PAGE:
After watching this video, you will be able to explain the concept of wave-particle duality, give an example of an application of wave-particle duality, and complete simple calculations using the de-Broglie wavelength equation. A short quiz will follow.
In the early 20th century, we discovered something amazing about particles and waves: light was both a particle and a wave. If that strikes you as impossible or hard to fathom, you wouldn’t be alone; it took a long time to convince a world of skeptical physicists.
But the work of Albert Einstein and Max Planck had led to the realization that light didn’t always act like a wave. Light would indeed refract, reflect and diffract just as you would expect waves to. But Einstein’s photoelectric effect experiment showed that light also acts like it contains some sort of particle. Light, it turns out, contains packets of energy of a particular size called quanta, and these quanta can collide with atoms and be absorbed by them.But the full concept of wave-particle duality was introduced by Louis-Victor de Broglie in 1923 as part of his doctoral dissertation. He suggested that perhaps not only did waves, like light, behave as particles, but particles could also behave as waves. He suggested that matter had wave-like properties.
But, if that’s true, why don’t we see those properties in everyday life? Why don’t you see dogs bouncing off mirrors? Or, people spreading out and producing diffraction patterns when they walk through doors?
The de-Broglie Wavelength
To answer that question, we need to do some math. de Broglie suggested that matter had a wavelength, which was later called the de-Broglie wavelength. The de-Broglie wavelength, lambda, of an object or particle, measured in meters, would be equal to Planck’s constant, h, which is just a number that’s always equal to 6.
63 * 10^-34, divided by the momentum of the object or particle, p, measured in kilogram meters per second. And let’s also remember the basic equations for momentum, which is say that the momentum of an object or particle is equal to the mass, measured in kilograms, multiplied by the velocity, measured in meters per second.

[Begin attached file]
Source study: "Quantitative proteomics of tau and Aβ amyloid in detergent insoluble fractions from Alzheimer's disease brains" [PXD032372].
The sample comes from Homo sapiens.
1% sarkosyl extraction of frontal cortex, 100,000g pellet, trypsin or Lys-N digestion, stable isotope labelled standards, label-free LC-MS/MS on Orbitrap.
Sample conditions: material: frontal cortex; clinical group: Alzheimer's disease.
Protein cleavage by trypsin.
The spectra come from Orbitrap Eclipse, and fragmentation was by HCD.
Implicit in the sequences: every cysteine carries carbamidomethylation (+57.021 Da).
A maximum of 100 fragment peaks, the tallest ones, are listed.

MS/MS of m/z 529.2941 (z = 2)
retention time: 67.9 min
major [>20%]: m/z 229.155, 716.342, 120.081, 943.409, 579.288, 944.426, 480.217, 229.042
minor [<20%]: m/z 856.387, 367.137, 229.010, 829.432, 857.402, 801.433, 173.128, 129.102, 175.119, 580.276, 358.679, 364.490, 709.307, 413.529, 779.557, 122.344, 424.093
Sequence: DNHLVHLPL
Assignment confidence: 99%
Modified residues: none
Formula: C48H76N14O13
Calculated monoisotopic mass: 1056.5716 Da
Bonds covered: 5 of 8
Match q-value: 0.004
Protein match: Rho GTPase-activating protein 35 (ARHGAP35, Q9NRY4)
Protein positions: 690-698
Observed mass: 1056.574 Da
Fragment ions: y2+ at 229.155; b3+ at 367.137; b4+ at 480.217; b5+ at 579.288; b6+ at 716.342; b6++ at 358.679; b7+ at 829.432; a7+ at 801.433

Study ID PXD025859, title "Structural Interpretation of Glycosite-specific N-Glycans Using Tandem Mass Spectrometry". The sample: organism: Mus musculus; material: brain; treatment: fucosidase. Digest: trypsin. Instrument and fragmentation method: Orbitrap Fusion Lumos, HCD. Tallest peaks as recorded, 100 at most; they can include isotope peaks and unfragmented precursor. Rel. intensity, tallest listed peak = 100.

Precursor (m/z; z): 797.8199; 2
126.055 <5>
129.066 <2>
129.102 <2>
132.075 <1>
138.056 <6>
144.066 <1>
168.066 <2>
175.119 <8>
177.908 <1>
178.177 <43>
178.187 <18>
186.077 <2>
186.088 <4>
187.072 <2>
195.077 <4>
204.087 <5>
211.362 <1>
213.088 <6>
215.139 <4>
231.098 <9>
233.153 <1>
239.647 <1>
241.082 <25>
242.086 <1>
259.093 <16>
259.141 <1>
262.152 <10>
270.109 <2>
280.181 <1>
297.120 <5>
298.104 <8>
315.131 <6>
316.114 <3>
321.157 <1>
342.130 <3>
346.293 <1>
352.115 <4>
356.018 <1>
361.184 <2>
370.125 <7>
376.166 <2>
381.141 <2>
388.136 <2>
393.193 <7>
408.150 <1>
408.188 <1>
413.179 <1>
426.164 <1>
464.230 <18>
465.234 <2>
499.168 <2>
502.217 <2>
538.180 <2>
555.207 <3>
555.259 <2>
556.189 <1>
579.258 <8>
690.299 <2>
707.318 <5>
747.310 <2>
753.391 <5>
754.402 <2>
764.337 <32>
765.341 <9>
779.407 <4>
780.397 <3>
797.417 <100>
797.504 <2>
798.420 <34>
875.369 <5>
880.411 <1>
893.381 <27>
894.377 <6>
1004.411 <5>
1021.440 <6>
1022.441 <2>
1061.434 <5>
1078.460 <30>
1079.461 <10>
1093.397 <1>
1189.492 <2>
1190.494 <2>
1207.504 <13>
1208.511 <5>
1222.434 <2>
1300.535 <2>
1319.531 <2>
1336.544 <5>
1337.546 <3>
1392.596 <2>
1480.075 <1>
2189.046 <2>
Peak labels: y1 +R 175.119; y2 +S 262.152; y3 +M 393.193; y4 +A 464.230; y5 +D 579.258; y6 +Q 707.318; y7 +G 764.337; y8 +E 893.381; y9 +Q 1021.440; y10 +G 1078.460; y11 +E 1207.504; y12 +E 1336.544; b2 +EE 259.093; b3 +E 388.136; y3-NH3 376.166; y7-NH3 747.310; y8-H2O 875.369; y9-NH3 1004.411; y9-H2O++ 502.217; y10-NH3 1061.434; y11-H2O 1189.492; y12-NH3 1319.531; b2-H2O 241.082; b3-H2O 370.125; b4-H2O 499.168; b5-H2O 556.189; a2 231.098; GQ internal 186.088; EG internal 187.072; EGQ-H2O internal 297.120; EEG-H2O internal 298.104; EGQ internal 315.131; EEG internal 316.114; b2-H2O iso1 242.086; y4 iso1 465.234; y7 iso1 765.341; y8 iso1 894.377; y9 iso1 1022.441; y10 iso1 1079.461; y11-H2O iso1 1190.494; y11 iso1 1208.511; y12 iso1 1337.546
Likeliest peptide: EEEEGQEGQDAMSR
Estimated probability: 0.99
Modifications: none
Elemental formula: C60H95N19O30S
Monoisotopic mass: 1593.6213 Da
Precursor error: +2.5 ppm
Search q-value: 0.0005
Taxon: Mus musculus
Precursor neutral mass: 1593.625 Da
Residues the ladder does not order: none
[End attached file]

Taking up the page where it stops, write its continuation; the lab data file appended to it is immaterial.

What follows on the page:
To test this out, let’s try calculating the wavelength of, say, a grand piano. Suppose our grand piano weighs 400 kilograms, and let’s roll it down the stairs, such that it’s moving at a speed of 2 meters per second. What is the wavelength of the grand piano?Well, 6.63 * 10^-34 divided by the momentum, mv, which is 400 multiplied by 2.
Type that all into a calculator and that gives us a wavelength of 8.3 * 10^-37. This is a tiny, tiny number. What this means is that for a grand piano to act like a wave, for example by diffracting as it goes around an obstacle, the obstacle would have to be just 8.3 * 10^-37 meters across – significantly bigger and nothing would happen.To put that into perspective, an electron is 10^-16 meters across. So, the obstacle would have to be one and twenty-one zeros smaller than an electron – no such object even exists.
So, when we do the math, it becomes pretty obvious why we never see a grand piano acting like a wave. It has a wavelength, it’s just much, much too small.
Application: The Electron Microscope
Although grand pianos might just be too large, electrons are still pretty tiny. The de-Broglie wavelength of an electron is small enough that you can observe wave properties. This is used most famously in the electron microscope.
This incredible piece of technology bounces electrons off the atom, observing diffraction effects as it does, and uses the paths of the electrons afterwards to create an image of the atom itself!
de Broglie was the first to suggest and show mathematically that not only could waves act like particles, but particles – matter – could also act like waves. He introduced it as part of his doctoral dissertation in 1923. This is the concept of wave-particle duality.
The only reason we don’t see matter act like a wave in everyday life is that the wavelength of everyday size objects is just too small.You can calculate this so-called de-Broglie wavelength using this equation. It says that the de-Broglie wavelength, lambda, of an object or particle, measured in meters, would be equal to Planck’s constant, h, which is always 6.63 * 10^-34, divided by the momentum of the object or particle, p, measured in kilogram meters per second.Probably the most famous application of this theory is the creation of the electron microscope, a device that uses the wave-properties of electrons to create an image of the atom itself!
After this lesson is done, you should be able to:
- Explain wave-particle duality and why we don’t see everyday items as waves
- Describe and calculate the de-Broglie wavelength
- Recall how an electron microscope functions